A major work of history and the first trade book published on the subject of the crusade of 1204, which went so catastrophically wrong.
In April 1204, the armies of Western Christendom wrote another bloodstained chapter in the history of holy war. Two years earlier, aflame with religious zeal, the Fourth Crusade set out to free Jerusalem from the grip of Islam. But after a dramatic series of events, the crusaders turned their weapons against the Christian city of Constantinople, the heart of the Byzantine Empire and the greatest metropolis in the known world. The crusaders spared no one in their savagery: they murdered old and young, they raped women and girls - even nuns - in their frenzy. They also desecrated churches and plundered treasuries, and much of the city was put to the torch.
In celebration of the victory, a prostitute from the crusader army climbed onto the altar of the Hagia Sophia and gyrated to obscene songs; barbarism cloaked in the mantle of religious warfare had swept aside one of the great civilisations of history.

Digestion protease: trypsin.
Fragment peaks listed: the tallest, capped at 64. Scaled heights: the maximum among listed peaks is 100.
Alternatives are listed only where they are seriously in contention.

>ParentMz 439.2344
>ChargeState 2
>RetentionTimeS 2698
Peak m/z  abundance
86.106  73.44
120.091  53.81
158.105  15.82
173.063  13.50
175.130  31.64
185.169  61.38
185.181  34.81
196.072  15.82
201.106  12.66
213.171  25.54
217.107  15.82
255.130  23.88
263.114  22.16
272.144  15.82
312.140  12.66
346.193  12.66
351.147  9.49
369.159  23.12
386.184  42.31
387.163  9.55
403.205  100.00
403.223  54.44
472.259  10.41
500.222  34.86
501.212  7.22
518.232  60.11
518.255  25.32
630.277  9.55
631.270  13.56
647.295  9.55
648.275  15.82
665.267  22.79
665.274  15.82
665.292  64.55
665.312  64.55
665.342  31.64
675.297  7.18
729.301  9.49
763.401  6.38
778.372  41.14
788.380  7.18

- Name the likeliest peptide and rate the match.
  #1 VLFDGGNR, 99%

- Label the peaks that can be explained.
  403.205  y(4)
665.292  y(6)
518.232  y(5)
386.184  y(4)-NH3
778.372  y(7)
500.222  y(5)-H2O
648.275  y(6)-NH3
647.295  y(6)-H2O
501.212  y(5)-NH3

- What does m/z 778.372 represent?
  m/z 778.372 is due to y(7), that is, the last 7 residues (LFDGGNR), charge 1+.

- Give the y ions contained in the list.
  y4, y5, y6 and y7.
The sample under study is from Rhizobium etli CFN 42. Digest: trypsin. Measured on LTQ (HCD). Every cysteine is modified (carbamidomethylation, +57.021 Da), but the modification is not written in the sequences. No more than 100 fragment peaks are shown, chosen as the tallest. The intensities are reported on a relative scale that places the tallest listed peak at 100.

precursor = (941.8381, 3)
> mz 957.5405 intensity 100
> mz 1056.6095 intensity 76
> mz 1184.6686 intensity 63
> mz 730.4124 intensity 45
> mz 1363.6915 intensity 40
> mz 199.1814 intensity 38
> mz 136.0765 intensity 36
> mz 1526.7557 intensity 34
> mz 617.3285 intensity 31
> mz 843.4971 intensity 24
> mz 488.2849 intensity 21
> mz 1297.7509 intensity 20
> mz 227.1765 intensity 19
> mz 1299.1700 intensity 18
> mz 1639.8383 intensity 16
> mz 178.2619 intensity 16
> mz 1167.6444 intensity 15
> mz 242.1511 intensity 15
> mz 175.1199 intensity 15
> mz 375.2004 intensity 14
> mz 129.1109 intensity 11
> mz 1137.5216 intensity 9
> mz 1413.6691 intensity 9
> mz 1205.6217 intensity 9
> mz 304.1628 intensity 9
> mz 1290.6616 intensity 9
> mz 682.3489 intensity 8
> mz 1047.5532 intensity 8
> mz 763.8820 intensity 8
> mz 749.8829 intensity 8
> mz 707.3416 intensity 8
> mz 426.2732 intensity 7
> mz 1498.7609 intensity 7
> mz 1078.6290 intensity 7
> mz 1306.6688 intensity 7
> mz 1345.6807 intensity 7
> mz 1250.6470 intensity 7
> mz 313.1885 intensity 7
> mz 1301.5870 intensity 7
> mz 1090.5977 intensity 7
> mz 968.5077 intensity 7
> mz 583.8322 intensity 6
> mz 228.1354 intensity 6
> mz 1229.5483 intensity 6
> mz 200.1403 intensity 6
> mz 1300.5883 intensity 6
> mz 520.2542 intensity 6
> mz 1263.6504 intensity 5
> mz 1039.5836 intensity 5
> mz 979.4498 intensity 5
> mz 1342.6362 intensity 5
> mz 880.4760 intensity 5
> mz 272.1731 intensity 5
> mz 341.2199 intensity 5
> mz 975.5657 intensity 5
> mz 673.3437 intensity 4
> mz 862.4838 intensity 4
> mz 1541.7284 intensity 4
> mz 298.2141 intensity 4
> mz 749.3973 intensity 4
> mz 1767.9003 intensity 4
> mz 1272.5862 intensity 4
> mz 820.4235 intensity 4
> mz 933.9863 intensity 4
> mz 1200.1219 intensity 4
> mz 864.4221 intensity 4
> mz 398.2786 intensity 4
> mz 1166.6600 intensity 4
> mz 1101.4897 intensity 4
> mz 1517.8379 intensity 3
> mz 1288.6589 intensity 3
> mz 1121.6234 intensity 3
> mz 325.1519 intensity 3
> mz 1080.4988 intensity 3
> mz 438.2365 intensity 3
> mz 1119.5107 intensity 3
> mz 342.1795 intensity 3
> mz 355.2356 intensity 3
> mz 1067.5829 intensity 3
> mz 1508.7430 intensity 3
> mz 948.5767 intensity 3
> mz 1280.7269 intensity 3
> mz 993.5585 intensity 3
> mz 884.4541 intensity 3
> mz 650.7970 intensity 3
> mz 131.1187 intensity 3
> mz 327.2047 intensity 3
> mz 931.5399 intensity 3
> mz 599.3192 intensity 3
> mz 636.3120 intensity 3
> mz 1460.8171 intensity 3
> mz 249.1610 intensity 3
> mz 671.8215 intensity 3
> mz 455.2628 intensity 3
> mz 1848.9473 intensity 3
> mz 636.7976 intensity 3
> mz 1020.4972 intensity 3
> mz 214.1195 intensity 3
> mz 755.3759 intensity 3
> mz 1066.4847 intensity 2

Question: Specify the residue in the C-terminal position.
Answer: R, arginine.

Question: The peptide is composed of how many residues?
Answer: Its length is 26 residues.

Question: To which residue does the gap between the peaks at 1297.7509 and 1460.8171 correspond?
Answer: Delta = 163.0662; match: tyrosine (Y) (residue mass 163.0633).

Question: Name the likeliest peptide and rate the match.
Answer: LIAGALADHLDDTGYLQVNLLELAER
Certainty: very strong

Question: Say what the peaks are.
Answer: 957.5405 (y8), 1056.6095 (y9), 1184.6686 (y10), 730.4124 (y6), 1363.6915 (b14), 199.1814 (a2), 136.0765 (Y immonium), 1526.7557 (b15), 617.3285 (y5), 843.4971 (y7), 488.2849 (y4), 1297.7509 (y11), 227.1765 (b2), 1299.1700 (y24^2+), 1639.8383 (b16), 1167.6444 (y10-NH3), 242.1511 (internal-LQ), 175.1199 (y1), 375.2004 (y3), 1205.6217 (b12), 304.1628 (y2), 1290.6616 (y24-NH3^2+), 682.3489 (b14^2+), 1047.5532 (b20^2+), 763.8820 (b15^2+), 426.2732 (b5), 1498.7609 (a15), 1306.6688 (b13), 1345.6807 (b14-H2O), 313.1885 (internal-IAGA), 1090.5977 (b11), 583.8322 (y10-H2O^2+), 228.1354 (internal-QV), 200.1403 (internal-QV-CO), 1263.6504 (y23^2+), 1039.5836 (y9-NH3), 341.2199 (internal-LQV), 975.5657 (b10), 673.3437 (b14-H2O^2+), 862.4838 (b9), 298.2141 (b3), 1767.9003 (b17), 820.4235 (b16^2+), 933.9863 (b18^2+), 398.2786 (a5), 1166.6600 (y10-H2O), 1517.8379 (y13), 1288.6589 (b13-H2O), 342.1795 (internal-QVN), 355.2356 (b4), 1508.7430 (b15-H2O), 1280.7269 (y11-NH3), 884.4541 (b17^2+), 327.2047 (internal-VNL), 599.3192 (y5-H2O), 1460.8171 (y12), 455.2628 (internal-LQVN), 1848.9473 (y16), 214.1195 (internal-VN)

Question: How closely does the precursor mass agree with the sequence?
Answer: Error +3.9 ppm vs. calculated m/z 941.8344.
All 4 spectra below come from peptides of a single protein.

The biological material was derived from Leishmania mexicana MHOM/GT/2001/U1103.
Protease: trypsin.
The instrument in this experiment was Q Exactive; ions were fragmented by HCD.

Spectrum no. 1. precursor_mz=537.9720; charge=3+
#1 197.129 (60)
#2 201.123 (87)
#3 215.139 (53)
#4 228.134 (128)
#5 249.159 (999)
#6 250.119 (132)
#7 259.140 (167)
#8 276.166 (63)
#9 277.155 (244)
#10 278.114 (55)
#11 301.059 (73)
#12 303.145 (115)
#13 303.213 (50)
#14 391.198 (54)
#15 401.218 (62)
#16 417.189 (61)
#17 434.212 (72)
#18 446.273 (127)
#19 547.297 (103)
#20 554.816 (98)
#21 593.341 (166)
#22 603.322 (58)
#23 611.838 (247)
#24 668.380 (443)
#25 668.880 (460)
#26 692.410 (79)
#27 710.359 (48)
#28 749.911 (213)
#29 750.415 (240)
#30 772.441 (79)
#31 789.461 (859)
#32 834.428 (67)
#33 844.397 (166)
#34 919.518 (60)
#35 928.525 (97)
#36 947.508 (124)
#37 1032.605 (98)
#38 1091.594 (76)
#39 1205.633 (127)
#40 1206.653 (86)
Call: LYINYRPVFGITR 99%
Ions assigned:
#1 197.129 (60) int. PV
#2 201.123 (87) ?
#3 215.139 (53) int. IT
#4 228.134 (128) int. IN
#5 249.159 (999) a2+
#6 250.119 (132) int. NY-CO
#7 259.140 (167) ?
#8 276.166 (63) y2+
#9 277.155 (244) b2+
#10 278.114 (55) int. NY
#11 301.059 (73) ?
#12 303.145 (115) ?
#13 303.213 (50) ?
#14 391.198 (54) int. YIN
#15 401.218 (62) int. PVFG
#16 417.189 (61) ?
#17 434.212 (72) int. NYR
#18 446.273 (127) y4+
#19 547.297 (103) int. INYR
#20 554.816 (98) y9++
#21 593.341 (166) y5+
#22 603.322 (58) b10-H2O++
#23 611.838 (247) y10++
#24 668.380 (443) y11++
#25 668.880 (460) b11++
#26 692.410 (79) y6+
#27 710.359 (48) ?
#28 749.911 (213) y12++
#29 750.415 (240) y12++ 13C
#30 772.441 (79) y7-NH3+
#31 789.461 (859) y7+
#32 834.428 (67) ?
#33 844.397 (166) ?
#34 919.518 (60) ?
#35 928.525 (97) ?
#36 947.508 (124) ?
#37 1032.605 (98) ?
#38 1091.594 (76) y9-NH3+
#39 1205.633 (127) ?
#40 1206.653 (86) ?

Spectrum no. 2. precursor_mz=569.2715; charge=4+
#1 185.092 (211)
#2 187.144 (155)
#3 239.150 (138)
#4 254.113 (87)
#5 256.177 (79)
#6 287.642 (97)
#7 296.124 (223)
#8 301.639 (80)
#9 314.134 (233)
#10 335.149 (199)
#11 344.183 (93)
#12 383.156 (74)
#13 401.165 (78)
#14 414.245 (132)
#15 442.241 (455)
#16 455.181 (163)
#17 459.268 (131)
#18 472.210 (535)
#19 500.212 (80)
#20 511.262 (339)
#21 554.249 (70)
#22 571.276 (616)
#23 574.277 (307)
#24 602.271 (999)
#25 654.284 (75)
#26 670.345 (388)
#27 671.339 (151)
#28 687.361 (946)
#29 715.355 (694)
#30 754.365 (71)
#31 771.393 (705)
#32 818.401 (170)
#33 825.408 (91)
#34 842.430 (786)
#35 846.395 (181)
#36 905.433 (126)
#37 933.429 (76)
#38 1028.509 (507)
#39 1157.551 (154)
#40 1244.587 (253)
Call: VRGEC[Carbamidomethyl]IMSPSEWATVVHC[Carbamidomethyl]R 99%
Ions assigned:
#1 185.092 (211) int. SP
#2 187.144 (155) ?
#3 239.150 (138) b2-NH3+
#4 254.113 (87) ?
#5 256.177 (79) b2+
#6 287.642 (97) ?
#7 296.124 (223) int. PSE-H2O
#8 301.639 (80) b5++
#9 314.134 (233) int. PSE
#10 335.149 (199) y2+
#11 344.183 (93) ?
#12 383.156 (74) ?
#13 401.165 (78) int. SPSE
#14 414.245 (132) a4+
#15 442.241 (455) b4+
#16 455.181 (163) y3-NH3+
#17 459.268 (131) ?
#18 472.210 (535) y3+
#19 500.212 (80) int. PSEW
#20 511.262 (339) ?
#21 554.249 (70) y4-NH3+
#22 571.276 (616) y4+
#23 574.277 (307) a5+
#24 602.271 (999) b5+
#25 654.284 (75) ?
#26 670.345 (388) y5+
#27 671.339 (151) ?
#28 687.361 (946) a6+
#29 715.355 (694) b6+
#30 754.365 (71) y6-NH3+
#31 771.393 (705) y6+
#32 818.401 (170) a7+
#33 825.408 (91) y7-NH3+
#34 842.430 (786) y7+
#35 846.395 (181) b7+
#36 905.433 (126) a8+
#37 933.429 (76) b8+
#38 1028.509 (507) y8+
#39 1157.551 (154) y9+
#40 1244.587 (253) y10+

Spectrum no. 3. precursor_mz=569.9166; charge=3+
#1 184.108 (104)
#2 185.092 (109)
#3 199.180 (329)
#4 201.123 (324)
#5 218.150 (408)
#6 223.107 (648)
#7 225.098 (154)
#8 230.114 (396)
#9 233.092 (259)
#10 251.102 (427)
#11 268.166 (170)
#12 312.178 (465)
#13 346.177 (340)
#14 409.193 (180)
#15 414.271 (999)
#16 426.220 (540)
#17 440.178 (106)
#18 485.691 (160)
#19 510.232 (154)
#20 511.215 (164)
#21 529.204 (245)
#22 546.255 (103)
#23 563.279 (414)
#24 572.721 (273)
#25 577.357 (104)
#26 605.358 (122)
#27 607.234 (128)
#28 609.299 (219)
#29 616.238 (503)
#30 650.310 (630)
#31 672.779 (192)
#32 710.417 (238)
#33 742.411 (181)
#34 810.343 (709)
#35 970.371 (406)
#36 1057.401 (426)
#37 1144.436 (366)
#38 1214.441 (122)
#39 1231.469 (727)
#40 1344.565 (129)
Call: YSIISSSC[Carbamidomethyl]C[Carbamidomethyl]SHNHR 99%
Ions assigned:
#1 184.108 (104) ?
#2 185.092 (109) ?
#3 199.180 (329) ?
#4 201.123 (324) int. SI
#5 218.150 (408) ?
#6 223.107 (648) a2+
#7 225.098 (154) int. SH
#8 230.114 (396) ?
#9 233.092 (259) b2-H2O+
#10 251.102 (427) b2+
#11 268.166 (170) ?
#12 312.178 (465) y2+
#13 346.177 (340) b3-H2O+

Some contemporaries were delighted: God had approved this punishment of the effeminate, treacherous Greeks; others expressed shock and disgust at this perversion of the crusading ideal. History has judged this as the crusade that went wrong and even today the violence and brutality of the western knights provokes deep ill-feeling from many Greek Orthodox towards the Catholic Church.
In this remarkable new assessment of the Fourth Crusade, Jonathan Phillips doesn't just follow the fortunes of the leading players, but explores the conflicting motives that drove the expedition to commit the most infamous massacre of the crusading movement and looks at the experience of crusading from the perspective of a knight.